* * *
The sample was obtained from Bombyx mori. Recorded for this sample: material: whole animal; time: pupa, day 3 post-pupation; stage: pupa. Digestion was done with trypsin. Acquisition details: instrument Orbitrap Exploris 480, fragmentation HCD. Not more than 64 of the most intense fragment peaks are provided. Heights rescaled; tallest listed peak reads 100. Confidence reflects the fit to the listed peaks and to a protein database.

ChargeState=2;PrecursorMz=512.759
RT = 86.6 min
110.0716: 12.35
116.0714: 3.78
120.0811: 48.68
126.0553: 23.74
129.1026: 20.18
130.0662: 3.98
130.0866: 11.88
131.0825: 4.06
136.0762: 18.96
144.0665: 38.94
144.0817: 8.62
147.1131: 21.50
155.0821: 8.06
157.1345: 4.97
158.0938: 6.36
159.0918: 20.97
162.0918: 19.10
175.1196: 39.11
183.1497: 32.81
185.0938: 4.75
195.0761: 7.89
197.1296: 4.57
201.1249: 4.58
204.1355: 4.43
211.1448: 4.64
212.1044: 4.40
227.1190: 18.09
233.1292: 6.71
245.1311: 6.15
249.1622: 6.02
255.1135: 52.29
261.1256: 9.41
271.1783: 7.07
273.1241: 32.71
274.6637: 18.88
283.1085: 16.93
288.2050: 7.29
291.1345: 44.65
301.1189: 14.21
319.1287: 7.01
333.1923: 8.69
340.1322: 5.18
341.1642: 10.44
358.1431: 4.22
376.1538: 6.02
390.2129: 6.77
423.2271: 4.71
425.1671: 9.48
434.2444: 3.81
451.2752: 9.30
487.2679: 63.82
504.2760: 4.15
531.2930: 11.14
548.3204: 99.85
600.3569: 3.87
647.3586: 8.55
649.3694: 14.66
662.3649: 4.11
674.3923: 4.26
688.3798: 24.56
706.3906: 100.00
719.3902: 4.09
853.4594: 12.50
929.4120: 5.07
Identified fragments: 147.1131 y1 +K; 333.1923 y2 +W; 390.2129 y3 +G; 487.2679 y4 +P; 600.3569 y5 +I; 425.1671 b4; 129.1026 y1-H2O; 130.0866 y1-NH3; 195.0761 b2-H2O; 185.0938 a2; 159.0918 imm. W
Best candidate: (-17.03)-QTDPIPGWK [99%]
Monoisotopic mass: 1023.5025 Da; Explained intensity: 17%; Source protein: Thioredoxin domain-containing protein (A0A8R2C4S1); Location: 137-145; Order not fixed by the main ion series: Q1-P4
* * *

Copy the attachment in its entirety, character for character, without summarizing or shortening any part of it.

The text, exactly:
The sample was obtained from Bombyx mori. Recorded for this sample: material: whole animal; time: pupa, day 3 post-pupation; stage: pupa. Digestion was done with trypsin. Acquisition details: instrument Orbitrap Exploris 480, fragmentation HCD. Not more than 64 of the most intense fragment peaks are provided. Heights rescaled; tallest listed peak reads 100. Confidence reflects the fit to the listed peaks and to a protein database.

ChargeState=2;PrecursorMz=512.759
RT = 86.6 min
110.0716: 12.35
116.0714: 3.78
120.0811: 48.68
126.0553: 23.74
129.1026: 20.18
130.0662: 3.98
130.0866: 11.88
131.0825: 4.06
136.0762: 18.96
144.0665: 38.94
144.0817: 8.62
147.1131: 21.50
155.0821: 8.06
157.1345: 4.97
158.0938: 6.36
159.0918: 20.97
162.0918: 19.10
175.1196: 39.11
183.1497: 32.81
185.0938: 4.75
195.0761: 7.89
197.1296: 4.57
201.1249: 4.58
204.1355: 4.43
211.1448: 4.64
212.1044: 4.40
227.1190: 18.09
233.1292: 6.71
245.1311: 6.15
249.1622: 6.02
255.1135: 52.29
261.1256: 9.41
271.1783: 7.07
273.1241: 32.71
274.6637: 18.88
283.1085: 16.93
288.2050: 7.29
291.1345: 44.65
301.1189: 14.21
319.1287: 7.01
333.1923: 8.69
340.1322: 5.18
341.1642: 10.44
358.1431: 4.22
376.1538: 6.02
390.2129: 6.77
423.2271: 4.71
425.1671: 9.48
434.2444: 3.81
451.2752: 9.30
487.2679: 63.82
504.2760: 4.15
531.2930: 11.14
548.3204: 99.85
600.3569: 3.87
647.3586: 8.55
649.3694: 14.66
662.3649: 4.11
674.3923: 4.26
688.3798: 24.56
706.3906: 100.00
719.3902: 4.09
853.4594: 12.50
929.4120: 5.07
Identified fragments: 147.1131 y1 +K; 333.1923 y2 +W; 390.2129 y3 +G; 487.2679 y4 +P; 600.3569 y5 +I; 425.1671 b4; 129.1026 y1-H2O; 130.0866 y1-NH3; 195.0761 b2-H2O; 185.0938 a2; 159.0918 imm. W
Best candidate: (-17.03)-QTDPIPGWK [99%]
Monoisotopic mass: 1023.5025 Da; Explained intensity: 17%; Source protein: Thioredoxin domain-containing protein (A0A8R2C4S1); Location: 137-145; Order not fixed by the main ion series: Q1-P4